Woman’s Lore traces the history of a group of child-snatching, seductive demonesses from ancient Mesopotamia down to the present day. Spanning 4000 years, the book begins with the Mesopotamian Lamashtu, a lion-headed, talon-footed monster who killed infants by suckling them on her poisoned breastmilk, and follows her lineage and her descendants, finding along the way everything from snake-tailed ghosts who murdered young mothers and children, to succubi like Lilith, the first wife of Adam, and the medieval mermaid, bare-breasted and hoping to lure sailors astray.
In examining these demons, Woman’s Lore will consider how they were used to embody and control the fears of those who believed in them. As child- and mother-killers, the demons persisted for millennia as a tool for women desperate for help during the immensely dangerous times of pregnancy, child-birth and the first few years of their infants’ lives. However, they were also cop-opted by men, becoming symbols of male fears of sex, sexuality and powerful women.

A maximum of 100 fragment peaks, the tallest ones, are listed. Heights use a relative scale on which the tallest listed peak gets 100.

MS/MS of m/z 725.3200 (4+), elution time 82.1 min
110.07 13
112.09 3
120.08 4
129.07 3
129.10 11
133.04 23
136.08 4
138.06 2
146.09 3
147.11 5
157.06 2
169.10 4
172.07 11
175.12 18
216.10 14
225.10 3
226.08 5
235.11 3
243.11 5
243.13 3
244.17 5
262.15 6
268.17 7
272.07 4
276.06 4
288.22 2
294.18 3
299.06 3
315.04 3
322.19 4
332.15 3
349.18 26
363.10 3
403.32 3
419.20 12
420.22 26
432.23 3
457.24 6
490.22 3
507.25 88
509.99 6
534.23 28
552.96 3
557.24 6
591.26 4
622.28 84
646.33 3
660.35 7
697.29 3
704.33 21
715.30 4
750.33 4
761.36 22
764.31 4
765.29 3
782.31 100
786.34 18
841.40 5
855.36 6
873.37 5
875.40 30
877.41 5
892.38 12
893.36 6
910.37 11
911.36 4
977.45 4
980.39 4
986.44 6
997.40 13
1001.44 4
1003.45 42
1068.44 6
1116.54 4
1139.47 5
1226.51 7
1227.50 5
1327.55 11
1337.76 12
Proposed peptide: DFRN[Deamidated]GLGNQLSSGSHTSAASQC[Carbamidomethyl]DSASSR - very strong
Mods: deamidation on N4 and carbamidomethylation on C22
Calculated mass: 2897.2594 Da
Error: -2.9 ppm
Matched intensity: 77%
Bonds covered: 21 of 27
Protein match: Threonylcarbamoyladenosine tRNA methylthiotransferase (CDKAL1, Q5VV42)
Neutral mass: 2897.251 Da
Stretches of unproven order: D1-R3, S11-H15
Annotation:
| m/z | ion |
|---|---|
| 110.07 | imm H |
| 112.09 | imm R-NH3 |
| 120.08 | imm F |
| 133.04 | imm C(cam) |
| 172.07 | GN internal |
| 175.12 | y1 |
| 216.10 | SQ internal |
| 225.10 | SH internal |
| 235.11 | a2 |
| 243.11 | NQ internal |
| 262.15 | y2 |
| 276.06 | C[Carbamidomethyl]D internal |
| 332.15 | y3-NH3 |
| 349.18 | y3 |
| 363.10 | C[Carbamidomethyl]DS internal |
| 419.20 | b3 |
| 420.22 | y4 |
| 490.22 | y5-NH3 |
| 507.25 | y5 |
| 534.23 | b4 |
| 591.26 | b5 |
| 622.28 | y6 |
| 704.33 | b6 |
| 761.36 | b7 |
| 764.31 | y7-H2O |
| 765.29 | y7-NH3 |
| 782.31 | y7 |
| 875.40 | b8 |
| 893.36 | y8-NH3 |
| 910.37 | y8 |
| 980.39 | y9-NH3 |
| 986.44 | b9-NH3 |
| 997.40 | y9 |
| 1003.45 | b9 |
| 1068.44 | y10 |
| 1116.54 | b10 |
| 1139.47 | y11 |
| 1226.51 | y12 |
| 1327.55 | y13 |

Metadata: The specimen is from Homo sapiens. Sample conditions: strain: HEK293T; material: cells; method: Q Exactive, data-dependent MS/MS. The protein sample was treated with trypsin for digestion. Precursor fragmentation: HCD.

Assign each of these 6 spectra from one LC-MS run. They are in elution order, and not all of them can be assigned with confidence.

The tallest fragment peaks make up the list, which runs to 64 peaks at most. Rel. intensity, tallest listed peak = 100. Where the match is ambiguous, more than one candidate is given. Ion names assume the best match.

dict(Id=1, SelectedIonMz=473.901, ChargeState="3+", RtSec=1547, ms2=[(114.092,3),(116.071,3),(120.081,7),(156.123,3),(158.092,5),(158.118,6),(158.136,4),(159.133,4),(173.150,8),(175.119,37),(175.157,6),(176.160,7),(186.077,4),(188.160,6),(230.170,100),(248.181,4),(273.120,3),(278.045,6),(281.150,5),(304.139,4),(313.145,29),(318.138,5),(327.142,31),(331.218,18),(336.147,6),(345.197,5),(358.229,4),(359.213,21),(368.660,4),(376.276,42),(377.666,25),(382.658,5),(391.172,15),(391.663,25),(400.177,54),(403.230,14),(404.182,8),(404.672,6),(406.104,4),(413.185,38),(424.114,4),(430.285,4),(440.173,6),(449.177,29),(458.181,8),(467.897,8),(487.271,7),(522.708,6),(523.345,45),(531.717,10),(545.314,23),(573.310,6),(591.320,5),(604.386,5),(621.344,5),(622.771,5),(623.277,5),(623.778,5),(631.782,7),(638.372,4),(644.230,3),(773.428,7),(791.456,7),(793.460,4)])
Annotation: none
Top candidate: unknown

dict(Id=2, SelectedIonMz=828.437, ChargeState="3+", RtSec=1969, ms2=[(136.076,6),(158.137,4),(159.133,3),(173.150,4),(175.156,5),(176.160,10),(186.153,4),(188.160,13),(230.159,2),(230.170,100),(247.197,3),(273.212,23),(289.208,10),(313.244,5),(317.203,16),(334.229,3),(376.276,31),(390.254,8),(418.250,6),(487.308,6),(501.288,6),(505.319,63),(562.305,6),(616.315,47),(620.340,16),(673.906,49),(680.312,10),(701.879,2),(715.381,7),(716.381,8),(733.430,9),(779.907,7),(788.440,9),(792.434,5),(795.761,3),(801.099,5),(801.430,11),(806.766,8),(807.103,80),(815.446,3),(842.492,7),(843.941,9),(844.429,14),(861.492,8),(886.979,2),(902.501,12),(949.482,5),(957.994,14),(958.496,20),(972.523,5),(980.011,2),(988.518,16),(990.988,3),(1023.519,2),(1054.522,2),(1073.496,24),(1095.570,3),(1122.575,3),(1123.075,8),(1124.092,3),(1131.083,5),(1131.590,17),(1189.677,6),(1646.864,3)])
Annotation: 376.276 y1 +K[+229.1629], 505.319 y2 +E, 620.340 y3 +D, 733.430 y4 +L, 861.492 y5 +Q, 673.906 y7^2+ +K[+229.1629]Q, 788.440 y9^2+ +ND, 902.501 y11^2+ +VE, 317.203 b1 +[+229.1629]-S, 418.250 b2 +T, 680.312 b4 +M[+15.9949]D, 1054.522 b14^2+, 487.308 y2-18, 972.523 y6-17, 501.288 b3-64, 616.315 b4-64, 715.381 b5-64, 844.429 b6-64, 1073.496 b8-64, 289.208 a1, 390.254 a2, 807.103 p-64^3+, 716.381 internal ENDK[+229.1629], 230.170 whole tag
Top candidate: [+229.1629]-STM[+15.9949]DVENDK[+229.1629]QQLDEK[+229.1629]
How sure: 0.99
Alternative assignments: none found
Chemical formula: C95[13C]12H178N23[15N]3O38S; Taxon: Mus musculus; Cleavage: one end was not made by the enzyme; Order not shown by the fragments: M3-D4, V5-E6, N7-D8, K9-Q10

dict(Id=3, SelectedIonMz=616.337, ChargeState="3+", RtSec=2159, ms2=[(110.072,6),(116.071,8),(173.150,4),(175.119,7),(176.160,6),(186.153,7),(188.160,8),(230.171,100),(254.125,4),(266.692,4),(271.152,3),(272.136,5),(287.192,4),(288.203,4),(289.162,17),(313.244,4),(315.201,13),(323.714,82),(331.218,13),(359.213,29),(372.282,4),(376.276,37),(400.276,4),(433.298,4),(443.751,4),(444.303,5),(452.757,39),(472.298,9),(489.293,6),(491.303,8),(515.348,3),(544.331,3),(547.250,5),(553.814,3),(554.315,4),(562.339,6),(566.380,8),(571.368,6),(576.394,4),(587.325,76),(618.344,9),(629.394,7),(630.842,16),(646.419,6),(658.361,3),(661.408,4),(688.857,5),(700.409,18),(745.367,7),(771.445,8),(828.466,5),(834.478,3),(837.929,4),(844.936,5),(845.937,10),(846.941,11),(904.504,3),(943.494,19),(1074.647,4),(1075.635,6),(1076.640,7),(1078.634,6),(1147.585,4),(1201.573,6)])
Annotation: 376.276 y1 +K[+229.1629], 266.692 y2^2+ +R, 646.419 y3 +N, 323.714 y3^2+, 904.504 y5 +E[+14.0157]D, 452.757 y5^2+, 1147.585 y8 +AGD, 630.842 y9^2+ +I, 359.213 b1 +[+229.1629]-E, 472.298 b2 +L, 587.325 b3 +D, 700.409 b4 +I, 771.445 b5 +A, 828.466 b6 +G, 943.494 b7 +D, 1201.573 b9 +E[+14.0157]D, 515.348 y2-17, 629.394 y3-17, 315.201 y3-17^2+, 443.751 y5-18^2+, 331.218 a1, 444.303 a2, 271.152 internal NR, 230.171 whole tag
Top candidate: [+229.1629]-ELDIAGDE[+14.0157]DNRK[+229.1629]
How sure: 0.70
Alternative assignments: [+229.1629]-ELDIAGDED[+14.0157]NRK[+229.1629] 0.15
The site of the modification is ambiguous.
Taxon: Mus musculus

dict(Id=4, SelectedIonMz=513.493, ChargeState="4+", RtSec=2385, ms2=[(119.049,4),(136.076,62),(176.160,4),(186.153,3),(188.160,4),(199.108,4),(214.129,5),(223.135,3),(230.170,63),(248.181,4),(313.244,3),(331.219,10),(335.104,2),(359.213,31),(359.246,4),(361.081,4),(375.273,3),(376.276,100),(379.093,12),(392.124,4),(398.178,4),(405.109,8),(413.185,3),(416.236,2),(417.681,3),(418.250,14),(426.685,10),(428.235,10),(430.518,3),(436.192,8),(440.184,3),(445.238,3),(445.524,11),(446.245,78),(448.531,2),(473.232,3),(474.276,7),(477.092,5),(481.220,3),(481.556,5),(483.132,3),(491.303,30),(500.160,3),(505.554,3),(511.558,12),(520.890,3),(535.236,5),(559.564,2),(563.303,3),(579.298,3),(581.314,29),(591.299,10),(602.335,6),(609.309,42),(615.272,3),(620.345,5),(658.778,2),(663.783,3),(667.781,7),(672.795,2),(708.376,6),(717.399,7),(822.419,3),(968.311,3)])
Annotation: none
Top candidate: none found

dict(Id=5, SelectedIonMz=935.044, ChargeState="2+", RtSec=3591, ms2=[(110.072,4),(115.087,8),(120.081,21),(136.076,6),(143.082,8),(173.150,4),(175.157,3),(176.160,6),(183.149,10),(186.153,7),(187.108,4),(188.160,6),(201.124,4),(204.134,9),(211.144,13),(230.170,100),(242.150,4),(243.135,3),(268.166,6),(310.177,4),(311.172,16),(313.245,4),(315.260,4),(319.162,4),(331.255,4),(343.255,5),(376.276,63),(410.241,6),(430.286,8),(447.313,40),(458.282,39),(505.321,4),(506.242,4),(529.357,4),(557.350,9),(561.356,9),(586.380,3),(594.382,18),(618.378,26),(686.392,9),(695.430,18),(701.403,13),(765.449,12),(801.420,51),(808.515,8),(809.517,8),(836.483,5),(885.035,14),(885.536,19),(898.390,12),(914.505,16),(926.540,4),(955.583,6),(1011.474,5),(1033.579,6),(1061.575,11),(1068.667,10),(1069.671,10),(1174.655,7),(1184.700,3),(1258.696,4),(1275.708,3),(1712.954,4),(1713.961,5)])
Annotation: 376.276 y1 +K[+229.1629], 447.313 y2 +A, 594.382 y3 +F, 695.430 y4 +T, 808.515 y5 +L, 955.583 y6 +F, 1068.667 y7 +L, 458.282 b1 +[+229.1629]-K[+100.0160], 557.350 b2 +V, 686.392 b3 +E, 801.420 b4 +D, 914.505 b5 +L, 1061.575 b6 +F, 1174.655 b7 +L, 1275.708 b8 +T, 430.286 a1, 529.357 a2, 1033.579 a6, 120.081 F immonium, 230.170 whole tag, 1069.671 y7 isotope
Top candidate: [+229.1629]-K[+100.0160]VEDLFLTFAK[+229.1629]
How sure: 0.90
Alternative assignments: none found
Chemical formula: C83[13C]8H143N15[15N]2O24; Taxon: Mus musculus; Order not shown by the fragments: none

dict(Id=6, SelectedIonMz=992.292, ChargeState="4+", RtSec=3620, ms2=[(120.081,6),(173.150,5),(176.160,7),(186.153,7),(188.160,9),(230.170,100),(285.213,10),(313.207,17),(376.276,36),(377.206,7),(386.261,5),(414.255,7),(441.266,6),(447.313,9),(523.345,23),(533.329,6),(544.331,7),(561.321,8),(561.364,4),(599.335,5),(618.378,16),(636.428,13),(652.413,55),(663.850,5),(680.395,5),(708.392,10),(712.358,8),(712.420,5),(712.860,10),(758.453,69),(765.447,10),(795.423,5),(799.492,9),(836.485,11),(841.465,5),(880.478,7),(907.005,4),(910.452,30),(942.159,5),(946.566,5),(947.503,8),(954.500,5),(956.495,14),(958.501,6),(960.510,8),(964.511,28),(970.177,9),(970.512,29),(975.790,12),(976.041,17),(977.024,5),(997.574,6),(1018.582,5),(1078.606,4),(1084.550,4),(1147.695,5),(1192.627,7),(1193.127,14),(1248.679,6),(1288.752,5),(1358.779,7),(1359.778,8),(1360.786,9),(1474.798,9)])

This book is the story of a demonic tradition – a family tree of child-killing succubi that can be traced back almost to the beginning of history. But it is also a story of women and womanhood – of the dangers of childbirth, the changing position of women in society, attitudes to female sexuality, and the movement for women’s rights. It is a tradition kept alive by women, that tells the story of women’s lives, from 2000BC to the present day.